Book Aid International Cites Good Results in Zambia From Its ‘Study Hub’ Pilot

In News by Porter Anderson

The educational charity Book Aid International produces its own study that supports the tenets of its relatively new ‘Study Hub’ exam-oriented program.

Students at Zambia’s Njase School with study materials from Book Aid International. Image: Book Aid International

By Porter Anderson, Editor-in-Chief | @Porter_Anderson

In a recently published report, the UK-based book donation and library development charity Book Aid International reports that it found that secondary school pupils in Zambia are approaching exams with new-found confidence, parallel to an injection of new books through the charity’s “Study Hub” pilot project.

The aim of the Study Hub project is to provide support to secondary school students taking their exams. “This is achieved,” the company’s news material says, “by enhancing the capacity and provision of the provincial library through increased access to locally purchased curriculum books and donated supplementary texts for English, math, science and other subjects.”

A change in the program’s design, however, has led to a pattern of book donation that favors the project’s school libraries as well as the public libraries. “Thus,” as the report on the study tells us, “instead of four provincial-library-based Study Hubs,” the program has operated 16 Study Hubs, 12 of them based in school libraries and four based in the provincial libraries.

Teachers and students told the charity that by providing brand new books that are available to everyone, the project leveled the playing field for all learners. Much of the study’s report includes glowing testimonials from beneficiaries.

On the face of it, it appears that the question being looked into here is logical and correct. “Book Aid International was keen to understand if students were able to use UK-donated books when preparing for exams.”

The students noted that “the content was sometimes different from [content or teaching methods found in their locally produced textbooks], but while methods may differ, explanations were simple enough for them to adopt.”

Some such findings, however, may be questioned by African publishers who would prefer to supply schoolbooks, themselves, to regional students. Local publishers would benefit financially if charity programs bought and distributed books from the African industry, rather than importing books from other nations.

Book Aid International’s administration might have had this issue in mind, in that their media materials on the study they’ve created lead with “Students are able to find what they need from UK books.”

The study report is written by Samantha Thomas-Chuula, who is Book Aid’s head of programs.

A Book Aid International Study Hub group at work at Choma Provincial Library. Image” Book Aid International

The Challenge of Studying Effectiveness

While there’s no reason to think that any sort of conscious bias may have been applied here—Book Aid International is respected for its work—a study produced by an independent body might be able to speak with African national and regional players. Working hand-in-hand with African publishers might help not only students but also the African publishing industry.

“Following the program’s pilot in Zambia,” media materials say, “Book Aid International has launched Study Hubs in Malawi with a special focus on science, technology, engineering and mathematics.”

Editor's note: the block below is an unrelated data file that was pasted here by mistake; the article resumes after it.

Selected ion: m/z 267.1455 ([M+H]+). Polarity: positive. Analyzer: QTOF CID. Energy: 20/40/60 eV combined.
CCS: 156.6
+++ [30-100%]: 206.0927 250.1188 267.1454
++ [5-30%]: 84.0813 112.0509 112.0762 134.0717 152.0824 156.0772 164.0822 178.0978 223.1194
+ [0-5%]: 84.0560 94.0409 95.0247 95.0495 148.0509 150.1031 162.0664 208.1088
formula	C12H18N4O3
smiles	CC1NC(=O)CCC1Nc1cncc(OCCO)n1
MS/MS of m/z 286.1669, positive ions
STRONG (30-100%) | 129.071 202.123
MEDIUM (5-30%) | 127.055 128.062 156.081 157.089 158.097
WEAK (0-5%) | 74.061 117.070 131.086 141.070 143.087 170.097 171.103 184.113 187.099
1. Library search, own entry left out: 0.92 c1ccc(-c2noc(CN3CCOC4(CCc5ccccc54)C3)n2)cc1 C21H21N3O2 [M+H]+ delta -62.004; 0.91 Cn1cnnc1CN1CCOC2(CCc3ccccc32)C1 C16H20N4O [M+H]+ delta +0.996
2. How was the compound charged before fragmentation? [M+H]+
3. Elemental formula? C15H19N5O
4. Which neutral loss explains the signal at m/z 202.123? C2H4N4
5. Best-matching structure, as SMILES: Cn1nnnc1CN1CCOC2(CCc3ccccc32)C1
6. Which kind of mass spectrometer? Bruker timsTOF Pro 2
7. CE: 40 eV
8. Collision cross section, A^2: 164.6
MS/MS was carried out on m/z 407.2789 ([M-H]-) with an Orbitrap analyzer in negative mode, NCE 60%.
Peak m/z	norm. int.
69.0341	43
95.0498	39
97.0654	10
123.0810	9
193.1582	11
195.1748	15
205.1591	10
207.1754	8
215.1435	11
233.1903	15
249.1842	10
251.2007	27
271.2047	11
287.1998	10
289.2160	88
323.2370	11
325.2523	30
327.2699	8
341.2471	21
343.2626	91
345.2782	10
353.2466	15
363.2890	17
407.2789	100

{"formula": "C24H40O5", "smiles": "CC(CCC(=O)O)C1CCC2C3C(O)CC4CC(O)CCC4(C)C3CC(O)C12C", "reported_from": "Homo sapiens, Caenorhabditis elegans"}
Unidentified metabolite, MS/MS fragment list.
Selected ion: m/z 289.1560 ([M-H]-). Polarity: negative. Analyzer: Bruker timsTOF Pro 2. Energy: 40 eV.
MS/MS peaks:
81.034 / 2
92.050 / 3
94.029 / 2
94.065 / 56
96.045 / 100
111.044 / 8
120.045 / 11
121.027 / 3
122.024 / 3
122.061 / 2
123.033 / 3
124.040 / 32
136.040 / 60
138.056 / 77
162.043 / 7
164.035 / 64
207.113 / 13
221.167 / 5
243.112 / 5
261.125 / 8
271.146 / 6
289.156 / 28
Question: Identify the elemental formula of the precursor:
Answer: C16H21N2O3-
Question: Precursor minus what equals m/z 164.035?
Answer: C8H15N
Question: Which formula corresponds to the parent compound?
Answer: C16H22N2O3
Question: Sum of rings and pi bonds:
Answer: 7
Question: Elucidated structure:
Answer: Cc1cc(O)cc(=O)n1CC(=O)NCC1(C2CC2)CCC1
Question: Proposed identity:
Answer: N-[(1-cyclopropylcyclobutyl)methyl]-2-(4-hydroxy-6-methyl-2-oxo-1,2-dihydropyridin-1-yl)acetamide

Expansion, then, already is in the works in the use of this particular program. Needless to say, benefits to students who can find what they need in such efforts to benefit their educational experience are most welcome.

We’d also like to hear, at the same time, from African publishers—many of whom, as we know, are in a pitched, protracted battle with textbook piracy. Is there, in these publishers’ viewpoint, a way that charitable organizations like Book Aid International could help not only students but their own countries’ publishers?

Our comments section is available, of course, and if you’d like to be in touch directly and are engaged in a part of this sector of publishing’s work, you’re welcome to contact

In the meantime, the report from Book Aid International is to be commended, even as a precursor to what we hope might be an independently made follow-up survey.

As news commentary to the media puts it, “Prior to the Study Hub program, the 16 participating public and school libraries received an average of 4,512 visits a month. After the Study Hubs opened, that number jumped to 18,485 and students are also borrowing many more books.

“Solwezi Technical School for example saw requests for books increase from an average of three per day to 80 per day.”

This is promising material. We hope to see it backed up by independent verification and a better understanding of how Book Aid International and African publishing professionals are working together.

Zambian students at a tabe dedicate for the use Book Aid International. Image: Book Aid International

More coverage of Book Aid International is here.

About the Author

Porter Anderson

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Porter Anderson is a non-resident fellow of Trends Research & Advisory, and he has been named International Trade Press Journalist of the Year in London Book Fair's International Excellence Awards. He is Editor-in-Chief of Publishing Perspectives. He formerly was Associate Editor for The FutureBook at London's The Bookseller. Anderson was for more than a decade a senior producer and anchor with, CNN International, and CNN USA. As an arts critic (Fellow, National Critics Institute), he was with The Village Voice, the Dallas Times Herald, and the Tampa Tribune, now the Tampa Bay Times. He co-founded The Hot Sheet, a newsletter for authors, which now is owned and operated by Jane Friedman.